As noted earlier, the study was discontinued early prior to any patient completing the original 2 year study period. Enrollment of the originally intended, entire study population (N = 671) was complete; however, at the time of termination, patients had participated for variable periods of time within the study. Before termination, 14 (4%) patients in Group I and 27(8%) patients in Group II had discontinued mostly due to withdrawal of consent (8[2.4%] in Group I and 9[2.7%] in Group II). Of the 671 enrolled patients (Group I [n = 335], Group II [n = 336]), 305 completed at least 12 months and had a VA measurement at M12 (Group I [n = 151] and Group II [n = 154], Fig. 1). All enrolled patients were included in the safety set, except for one patient in Group I for whom neither study drug was administered nor safety assessments performed.

Here, we present baseline and safety data for the entire population, but analyses of efficacy data only for patients who completed at least 1 year within the study, so as to compare groups with a comparable time period of exposure to treatment.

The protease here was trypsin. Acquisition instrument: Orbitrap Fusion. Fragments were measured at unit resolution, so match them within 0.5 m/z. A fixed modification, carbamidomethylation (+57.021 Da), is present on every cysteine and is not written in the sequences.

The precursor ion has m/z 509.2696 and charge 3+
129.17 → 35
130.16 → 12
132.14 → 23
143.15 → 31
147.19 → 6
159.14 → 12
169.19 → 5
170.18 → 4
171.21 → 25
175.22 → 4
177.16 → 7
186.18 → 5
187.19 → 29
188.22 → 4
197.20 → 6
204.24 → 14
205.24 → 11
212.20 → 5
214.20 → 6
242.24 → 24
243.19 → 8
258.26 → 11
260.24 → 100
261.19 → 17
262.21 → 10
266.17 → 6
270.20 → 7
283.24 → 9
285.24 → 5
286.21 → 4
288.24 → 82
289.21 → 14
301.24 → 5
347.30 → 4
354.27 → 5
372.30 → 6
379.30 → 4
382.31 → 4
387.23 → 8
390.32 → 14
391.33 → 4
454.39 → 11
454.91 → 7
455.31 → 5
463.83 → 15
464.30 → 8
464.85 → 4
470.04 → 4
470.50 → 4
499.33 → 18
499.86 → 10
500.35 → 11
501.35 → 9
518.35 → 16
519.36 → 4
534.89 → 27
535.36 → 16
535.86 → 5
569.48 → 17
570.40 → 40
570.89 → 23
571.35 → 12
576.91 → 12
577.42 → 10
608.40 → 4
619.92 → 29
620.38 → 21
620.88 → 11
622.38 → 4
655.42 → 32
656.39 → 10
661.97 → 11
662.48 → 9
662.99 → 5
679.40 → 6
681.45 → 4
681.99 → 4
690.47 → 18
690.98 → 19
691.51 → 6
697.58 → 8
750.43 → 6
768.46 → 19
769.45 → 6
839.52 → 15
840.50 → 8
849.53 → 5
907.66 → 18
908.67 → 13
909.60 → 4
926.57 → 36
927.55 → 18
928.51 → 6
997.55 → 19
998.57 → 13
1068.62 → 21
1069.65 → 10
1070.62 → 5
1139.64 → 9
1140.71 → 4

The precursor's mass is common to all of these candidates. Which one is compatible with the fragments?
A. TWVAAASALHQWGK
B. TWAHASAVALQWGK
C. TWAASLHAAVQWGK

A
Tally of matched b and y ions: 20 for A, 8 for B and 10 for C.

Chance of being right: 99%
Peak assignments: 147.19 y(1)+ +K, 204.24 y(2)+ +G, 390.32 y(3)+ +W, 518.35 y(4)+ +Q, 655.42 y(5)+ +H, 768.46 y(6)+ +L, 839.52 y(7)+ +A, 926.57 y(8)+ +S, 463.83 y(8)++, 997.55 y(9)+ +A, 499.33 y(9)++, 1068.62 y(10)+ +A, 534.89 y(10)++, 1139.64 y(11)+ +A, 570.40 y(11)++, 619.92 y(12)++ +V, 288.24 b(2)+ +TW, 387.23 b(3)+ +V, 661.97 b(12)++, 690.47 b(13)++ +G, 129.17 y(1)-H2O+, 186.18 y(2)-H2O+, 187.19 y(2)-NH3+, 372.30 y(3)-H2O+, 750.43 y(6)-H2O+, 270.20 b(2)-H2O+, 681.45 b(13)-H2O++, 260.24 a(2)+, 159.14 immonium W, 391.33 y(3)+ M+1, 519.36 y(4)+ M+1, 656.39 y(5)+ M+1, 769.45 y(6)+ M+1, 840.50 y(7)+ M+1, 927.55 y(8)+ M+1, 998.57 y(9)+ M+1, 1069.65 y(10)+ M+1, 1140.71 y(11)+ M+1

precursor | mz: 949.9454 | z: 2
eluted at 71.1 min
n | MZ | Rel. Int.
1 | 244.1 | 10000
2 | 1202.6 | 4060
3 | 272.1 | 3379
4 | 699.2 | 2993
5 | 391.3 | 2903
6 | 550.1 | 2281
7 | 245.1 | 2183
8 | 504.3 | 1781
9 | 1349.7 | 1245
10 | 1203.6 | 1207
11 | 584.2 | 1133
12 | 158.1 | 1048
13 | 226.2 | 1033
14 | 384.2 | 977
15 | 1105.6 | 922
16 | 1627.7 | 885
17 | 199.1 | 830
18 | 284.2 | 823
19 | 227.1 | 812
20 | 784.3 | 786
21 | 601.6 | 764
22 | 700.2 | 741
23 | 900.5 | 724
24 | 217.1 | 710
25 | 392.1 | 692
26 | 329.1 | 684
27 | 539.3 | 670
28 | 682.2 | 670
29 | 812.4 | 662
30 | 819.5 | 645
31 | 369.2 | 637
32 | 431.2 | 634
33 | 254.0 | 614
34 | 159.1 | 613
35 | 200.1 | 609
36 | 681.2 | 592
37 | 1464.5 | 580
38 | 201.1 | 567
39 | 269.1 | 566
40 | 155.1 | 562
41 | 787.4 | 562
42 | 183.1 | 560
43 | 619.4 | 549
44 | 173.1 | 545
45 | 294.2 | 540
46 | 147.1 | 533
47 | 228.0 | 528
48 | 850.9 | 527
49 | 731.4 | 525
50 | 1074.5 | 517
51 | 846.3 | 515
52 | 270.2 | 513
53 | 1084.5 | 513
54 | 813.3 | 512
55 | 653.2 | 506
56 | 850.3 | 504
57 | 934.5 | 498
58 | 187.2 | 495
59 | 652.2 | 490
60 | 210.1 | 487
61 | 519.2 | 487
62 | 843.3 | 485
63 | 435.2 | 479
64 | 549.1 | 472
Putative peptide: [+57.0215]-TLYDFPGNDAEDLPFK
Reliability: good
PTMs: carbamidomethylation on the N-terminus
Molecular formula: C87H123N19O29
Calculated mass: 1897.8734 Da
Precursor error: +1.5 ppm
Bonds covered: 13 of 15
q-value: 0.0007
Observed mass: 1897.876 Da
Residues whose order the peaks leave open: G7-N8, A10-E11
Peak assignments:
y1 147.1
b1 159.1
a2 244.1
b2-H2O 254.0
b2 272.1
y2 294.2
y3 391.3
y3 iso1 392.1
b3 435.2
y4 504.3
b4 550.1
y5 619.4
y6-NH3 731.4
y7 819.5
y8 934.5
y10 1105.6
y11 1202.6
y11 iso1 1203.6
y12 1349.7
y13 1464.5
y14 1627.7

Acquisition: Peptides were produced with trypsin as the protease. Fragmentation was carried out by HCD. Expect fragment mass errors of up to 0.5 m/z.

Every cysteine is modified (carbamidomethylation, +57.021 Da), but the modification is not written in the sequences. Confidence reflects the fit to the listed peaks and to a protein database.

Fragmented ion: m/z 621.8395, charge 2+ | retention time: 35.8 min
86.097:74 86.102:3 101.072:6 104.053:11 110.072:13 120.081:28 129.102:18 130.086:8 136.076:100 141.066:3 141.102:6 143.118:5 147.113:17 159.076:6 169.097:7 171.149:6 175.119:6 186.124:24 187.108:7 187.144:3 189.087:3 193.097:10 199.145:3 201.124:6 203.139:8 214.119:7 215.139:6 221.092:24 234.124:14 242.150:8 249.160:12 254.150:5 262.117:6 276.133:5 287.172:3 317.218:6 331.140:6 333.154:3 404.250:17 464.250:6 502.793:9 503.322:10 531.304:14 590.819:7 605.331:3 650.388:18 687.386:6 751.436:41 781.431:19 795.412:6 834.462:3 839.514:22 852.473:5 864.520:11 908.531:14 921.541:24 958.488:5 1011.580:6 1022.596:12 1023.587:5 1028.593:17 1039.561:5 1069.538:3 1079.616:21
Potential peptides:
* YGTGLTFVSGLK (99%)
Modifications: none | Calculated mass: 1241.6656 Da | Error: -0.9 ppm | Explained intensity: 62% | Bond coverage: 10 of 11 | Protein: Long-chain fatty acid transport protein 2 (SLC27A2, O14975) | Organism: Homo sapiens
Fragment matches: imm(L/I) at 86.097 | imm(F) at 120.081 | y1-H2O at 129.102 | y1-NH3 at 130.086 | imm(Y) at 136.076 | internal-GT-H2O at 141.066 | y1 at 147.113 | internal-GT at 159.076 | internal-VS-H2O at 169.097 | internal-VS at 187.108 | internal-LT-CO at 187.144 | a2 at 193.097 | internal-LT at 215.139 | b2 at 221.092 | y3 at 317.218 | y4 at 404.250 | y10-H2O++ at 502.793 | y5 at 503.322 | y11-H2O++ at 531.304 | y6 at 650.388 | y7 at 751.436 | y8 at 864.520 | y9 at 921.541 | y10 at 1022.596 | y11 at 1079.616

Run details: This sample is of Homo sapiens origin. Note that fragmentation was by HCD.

The mean age of enrolled patients was 74.6 years, and most were female (60.7%) and Caucasian (96.1%). Mean (standard deviation [SD]) IOP at baseline was 15.1 (2.8) mmHg. Baseline demographic and ocular characteristics were comparable between the treatment groups in the randomized set and between treatment groups in patients who completed 1 year of treatment (Table 1). The most common lesion type was occult with no classic component and CNV location was extrafoveal in approximately one-third of patients. Baseline imaging data (OCT, FA) were also comparable between the randomized set and those who completed 12 months of treatment (Table 1).

Table 1 Baseline demographics and disease characteristics

Efficacy outcomes

Mean (SD) BCVA increased from baseline to Month 12 (Fig. 2). At Month 12, mean (SD) gain was numerically lower in Group I compared with Group II (6.7 [13.48] vs 8.3 [13.53] letters; Fig. 2). BCVA gain of ≥10 or ≥ 15 letters at Month 12 was observed in both groups, but there was a trend towards more patients in Group II versus Group I achieving these gains (Fig. 3). Similarly, a numerically higher proportion of patients in Group II achieved BCVA ≥73 letters at Month 12 (54% vs 49%) than Group I. The mean (SD) CSFT decreased from baseline over time (Fig. 4) and at Month 12 was − 161.3 (163.48) μm in Group I and − 175.3 (170.45) μm in Group II.